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Living Alone and Dementia Incidence: A Clinical-Based Study in People With Mild Cognitive Impairment.
J Geriatr Psychiatry Neurol. 2018 05; 31(3):107-113.JG

Abstract

INTRODUCTION

Social isolation and living alone have been associated with negative outcomes, especially in the older population. We aim to investigate the effect of living alone on the development of dementia in people with mild cognitive impairment (MCI).

MATERIALS AND METHODS

In this longitudinal study, we enrolled 345 outpatients with MCI evaluated at baseline through a clinical and neuropsychological protocol. Data on living situation (living alone vs. living with someone) were also collected. The development of dementia at follow-up was the outcome of the study. Hazard ratios (HRs) with 95% confidence intervals (CIs) were estimated using Cox regression analyses. Laplace regression was used to model the time-to-dementia diagnosis as a function of living situation.

RESULTS

During the follow-up time (mean [SD]: 2.8 [2.2] years), 172 (50%) participants developed dementia. After controlling for age, sex, years of education, MCI subtype, presence of comorbidities, and antidepressant therapy, people with MCI living alone were more likely to develop dementia (HR: 1.5; 95% CI: 1.1-2.1), when compared to those living with someone. In addition, participants with MCI living alone were diagnosed with dementia 1 year earlier than those living with someone (P = .012).

CONCLUSION

Living alone increases by 50% the risk of developing dementia and anticipates by 1 year the diagnosis in people with MCI. These results, in line with findings of previous population-based studies, emphasize the pivotal role of the living situation in identifying a frailer share of the population at higher risk of dementia to which devote ad hoc assessment and care.

Authors+Show Affiliations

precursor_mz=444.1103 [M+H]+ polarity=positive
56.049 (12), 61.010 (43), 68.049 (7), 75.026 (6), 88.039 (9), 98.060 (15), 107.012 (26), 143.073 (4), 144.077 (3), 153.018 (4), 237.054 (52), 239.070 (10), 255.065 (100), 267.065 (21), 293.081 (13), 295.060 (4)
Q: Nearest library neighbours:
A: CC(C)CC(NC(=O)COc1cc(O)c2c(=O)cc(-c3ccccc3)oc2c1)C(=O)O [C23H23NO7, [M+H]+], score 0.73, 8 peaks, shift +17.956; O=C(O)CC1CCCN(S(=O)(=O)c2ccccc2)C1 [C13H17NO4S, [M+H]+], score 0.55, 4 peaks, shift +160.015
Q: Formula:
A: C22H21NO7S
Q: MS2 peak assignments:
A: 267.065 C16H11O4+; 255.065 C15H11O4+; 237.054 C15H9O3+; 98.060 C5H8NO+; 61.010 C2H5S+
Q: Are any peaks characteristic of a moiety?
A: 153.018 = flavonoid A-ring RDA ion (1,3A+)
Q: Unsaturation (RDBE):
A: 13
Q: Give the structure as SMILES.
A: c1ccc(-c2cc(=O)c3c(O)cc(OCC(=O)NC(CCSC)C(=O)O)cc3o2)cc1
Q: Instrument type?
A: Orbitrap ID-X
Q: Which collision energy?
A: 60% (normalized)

1 Biomedical and Clinical Sciences Department, Center for Research and Treatment on Cognitive Dysfunctions, "Luigi Sacco" Hospital, University of Milan, Milan, Italy. 2 Aging Research Center, Department of Neurobiology, Care Sciences, and Society (NVS), Karolinska Institutet and Stockholm University, Stockholm, Sweden.2 Aging Research Center, Department of Neurobiology, Care Sciences, and Society (NVS), Karolinska Institutet and Stockholm University, Stockholm, Sweden. 3 Department of Geriatrics, Catholic University of Rome, Rome, Italy.1 Biomedical and Clinical Sciences Department, Center for Research and Treatment on Cognitive Dysfunctions, "Luigi Sacco" Hospital, University of Milan, Milan, Italy.1 Biomedical and Clinical Sciences Department, Center for Research and Treatment on Cognitive Dysfunctions, "Luigi Sacco" Hospital, University of Milan, Milan, Italy.1 Biomedical and Clinical Sciences Department, Center for Research and Treatment on Cognitive Dysfunctions, "Luigi Sacco" Hospital, University of Milan, Milan, Italy.1 Biomedical and Clinical Sciences Department, Center for Research and Treatment on Cognitive Dysfunctions, "Luigi Sacco" Hospital, University of Milan, Milan, Italy.1 Biomedical and Clinical Sciences Department, Center for Research and Treatment on Cognitive Dysfunctions, "Luigi Sacco" Hospital, University of Milan, Milan, Italy.1 Biomedical and Clinical Sciences Department, Center for Research and Treatment on Cognitive Dysfunctions, "Luigi Sacco" Hospital, University of Milan, Milan, Italy.4 National Centre of Epidemiology, National Institute of Health, Rome, Italy.1 Biomedical and Clinical Sciences Department, Center for Research and Treatment on Cognitive Dysfunctions, "Luigi Sacco" Hospital, University of Milan, Milan, Italy.2 Aging Research Center, Department of Neurobiology, Care Sciences, and Society (NVS), Karolinska Institutet and Stockholm University, Stockholm, Sweden.